35 years ago Tropical Storm Octave made its mark on southern Arizona. Today the state is bracing the impact of Hurricane Rosa's arrival, which could hit some parts of the state like Octave did in 1983.
Pima County revamped it's infrastructure in the 80's -- much of what the Flood Control District has done came from the damage made back in 1983's tropical storm.
"We've enacted really strict design standards for soil-cement bank protection. New standards fro bridges and our Flood Plain Management Ordinance has really strengthened over the years," said Suzanne Shields, the director of the Pima County Flood Control District.
Local, state and federal funding helped the county with rebuilding and putting those new designs in place. Those reinforcements ended up being tested in 2006 with the passage of two tropical systems.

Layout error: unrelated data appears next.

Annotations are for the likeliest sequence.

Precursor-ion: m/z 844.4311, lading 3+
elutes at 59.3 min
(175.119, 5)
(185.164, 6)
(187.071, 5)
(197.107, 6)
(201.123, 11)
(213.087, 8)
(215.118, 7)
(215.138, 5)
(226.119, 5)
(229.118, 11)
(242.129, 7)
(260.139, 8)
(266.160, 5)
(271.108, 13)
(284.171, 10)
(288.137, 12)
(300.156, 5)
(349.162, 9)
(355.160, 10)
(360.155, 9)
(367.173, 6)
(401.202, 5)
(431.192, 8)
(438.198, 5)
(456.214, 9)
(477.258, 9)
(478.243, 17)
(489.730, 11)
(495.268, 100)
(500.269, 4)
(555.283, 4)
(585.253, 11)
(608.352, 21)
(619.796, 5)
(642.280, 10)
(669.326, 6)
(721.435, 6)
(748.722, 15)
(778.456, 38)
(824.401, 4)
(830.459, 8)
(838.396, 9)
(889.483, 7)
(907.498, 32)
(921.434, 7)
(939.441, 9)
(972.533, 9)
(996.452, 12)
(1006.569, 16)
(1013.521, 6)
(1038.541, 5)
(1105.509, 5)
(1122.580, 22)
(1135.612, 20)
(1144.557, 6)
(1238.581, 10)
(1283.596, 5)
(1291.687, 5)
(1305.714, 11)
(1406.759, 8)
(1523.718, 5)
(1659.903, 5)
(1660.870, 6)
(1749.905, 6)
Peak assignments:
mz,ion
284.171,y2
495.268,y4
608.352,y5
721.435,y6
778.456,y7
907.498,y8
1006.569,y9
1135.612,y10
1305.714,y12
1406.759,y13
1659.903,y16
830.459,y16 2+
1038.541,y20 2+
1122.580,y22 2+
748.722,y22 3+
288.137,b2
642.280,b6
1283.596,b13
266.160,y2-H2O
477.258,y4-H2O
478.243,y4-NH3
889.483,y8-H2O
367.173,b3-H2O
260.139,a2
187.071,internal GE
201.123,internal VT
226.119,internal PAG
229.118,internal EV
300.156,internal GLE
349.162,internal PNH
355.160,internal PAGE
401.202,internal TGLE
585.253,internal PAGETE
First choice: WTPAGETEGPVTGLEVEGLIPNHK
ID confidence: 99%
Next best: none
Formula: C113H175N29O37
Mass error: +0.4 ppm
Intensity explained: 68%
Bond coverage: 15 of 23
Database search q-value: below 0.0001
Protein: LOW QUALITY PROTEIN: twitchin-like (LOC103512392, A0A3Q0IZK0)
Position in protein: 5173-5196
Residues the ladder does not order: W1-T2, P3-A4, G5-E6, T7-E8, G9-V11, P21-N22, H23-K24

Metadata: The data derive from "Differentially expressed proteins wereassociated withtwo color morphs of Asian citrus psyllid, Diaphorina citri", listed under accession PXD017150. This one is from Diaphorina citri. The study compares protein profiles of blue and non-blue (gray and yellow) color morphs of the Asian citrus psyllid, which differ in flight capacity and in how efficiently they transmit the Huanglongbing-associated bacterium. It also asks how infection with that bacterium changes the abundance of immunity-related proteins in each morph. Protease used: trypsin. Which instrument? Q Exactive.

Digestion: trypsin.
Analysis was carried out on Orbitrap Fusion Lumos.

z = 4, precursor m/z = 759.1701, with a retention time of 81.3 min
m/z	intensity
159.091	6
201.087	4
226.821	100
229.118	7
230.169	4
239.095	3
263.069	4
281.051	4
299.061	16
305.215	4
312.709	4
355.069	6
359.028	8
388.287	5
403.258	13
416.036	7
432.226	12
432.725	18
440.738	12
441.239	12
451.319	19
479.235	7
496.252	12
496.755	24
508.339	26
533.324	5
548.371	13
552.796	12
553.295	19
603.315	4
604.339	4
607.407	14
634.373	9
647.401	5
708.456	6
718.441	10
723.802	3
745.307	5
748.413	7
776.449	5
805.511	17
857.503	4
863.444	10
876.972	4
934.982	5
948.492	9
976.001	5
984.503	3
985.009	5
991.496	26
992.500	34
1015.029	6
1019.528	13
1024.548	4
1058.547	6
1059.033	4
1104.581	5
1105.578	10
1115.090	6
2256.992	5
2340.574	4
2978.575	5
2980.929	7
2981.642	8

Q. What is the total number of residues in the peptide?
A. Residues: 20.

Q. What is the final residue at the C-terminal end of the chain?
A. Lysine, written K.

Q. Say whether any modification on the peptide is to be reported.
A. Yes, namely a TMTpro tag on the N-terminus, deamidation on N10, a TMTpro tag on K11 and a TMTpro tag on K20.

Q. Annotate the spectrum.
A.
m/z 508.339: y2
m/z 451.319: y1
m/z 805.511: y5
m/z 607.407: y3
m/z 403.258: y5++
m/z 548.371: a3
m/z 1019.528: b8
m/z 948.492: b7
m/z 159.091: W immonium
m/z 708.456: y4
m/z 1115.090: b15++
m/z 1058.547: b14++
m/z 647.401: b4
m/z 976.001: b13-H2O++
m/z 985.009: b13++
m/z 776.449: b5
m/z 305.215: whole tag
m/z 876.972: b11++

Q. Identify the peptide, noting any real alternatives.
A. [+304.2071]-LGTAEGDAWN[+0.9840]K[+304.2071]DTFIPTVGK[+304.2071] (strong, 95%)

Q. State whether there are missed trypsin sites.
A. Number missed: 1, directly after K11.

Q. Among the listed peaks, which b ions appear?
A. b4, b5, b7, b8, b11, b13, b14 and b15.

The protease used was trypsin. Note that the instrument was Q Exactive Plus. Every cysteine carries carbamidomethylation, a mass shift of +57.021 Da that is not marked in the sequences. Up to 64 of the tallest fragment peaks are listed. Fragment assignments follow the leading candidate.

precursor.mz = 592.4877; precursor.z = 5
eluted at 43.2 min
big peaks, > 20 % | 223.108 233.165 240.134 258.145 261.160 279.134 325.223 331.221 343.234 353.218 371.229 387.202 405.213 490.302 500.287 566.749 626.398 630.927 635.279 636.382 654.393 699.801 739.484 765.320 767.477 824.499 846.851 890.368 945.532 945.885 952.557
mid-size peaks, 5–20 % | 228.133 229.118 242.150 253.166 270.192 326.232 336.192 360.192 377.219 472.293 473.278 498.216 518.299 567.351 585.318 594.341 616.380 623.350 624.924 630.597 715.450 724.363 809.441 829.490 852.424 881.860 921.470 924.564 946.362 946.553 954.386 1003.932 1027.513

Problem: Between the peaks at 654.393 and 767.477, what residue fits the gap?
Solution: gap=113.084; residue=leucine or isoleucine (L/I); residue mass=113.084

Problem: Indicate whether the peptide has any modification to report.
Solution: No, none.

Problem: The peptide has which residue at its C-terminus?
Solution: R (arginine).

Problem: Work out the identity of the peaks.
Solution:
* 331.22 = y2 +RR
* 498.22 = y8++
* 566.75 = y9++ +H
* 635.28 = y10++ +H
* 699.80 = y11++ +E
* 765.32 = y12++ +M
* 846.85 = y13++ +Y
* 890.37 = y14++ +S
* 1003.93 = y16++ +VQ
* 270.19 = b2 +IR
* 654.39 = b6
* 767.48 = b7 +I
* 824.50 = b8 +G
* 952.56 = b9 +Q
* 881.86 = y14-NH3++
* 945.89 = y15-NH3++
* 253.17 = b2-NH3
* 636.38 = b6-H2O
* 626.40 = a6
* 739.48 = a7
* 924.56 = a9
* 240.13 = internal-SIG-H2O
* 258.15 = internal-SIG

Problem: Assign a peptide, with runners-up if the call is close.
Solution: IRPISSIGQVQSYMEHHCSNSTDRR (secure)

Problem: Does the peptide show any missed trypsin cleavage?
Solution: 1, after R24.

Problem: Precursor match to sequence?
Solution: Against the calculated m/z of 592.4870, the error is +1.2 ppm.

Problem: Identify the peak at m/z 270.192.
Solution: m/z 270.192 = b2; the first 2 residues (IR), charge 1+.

"Unlike 1983 where we lost 150 acres of land plus the homes and things that were on it, and bridges, we had no damage from that 2006 storm event," said Sheilds.
It ended up protecting about $500 million of property. Today there are even more sophisitcated systems to predict weather conditions and emergency management continues to become stronger. This keeps the district confident that the county can withstand the remnants of Hurricane Rosa.
"Back then we didn't have anything so it there wasn't any radar, we didn't know the storm was coming to us. Now we can at least know how to prepare. And I think with the improvements we've done, with the major rivers, we're in a lot better position to protect people's lives," said Sheilds.